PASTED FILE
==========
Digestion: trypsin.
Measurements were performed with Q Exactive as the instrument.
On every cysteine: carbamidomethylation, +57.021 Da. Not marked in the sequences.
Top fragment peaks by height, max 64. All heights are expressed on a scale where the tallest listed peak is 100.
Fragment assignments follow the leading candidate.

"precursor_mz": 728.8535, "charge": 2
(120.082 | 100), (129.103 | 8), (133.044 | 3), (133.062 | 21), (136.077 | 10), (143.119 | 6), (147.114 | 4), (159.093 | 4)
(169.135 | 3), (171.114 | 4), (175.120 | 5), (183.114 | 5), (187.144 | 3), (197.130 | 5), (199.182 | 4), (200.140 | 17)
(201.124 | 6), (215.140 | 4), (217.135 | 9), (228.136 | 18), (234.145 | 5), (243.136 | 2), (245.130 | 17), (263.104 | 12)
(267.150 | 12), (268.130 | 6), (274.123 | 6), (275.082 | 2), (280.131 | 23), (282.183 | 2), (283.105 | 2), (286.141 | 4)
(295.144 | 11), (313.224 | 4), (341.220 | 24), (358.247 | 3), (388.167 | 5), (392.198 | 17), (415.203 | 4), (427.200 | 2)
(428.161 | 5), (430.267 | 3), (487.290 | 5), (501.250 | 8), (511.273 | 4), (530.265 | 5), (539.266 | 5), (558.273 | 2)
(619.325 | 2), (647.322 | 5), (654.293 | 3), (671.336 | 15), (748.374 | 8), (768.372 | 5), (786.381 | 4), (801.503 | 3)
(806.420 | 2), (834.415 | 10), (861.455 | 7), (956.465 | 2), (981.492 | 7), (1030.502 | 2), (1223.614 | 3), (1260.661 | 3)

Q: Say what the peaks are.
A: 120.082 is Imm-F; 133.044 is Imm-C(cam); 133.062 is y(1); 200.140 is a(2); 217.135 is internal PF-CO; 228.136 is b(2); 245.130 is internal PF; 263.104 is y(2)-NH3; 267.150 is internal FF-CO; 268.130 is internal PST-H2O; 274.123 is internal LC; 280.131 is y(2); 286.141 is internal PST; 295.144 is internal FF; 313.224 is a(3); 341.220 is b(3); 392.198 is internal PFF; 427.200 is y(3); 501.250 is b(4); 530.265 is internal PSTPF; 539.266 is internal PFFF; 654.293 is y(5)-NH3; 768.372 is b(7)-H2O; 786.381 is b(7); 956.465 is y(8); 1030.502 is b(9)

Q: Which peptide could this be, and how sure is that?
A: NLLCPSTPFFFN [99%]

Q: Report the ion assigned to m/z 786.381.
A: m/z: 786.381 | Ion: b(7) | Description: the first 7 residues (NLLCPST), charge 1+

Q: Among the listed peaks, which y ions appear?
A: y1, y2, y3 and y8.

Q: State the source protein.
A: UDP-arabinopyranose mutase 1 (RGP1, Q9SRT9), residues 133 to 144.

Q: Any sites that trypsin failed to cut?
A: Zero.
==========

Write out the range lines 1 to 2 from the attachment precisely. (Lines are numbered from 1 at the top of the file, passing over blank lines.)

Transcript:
Digestion: trypsin.
Measurements were performed with Q Exactive as the instrument.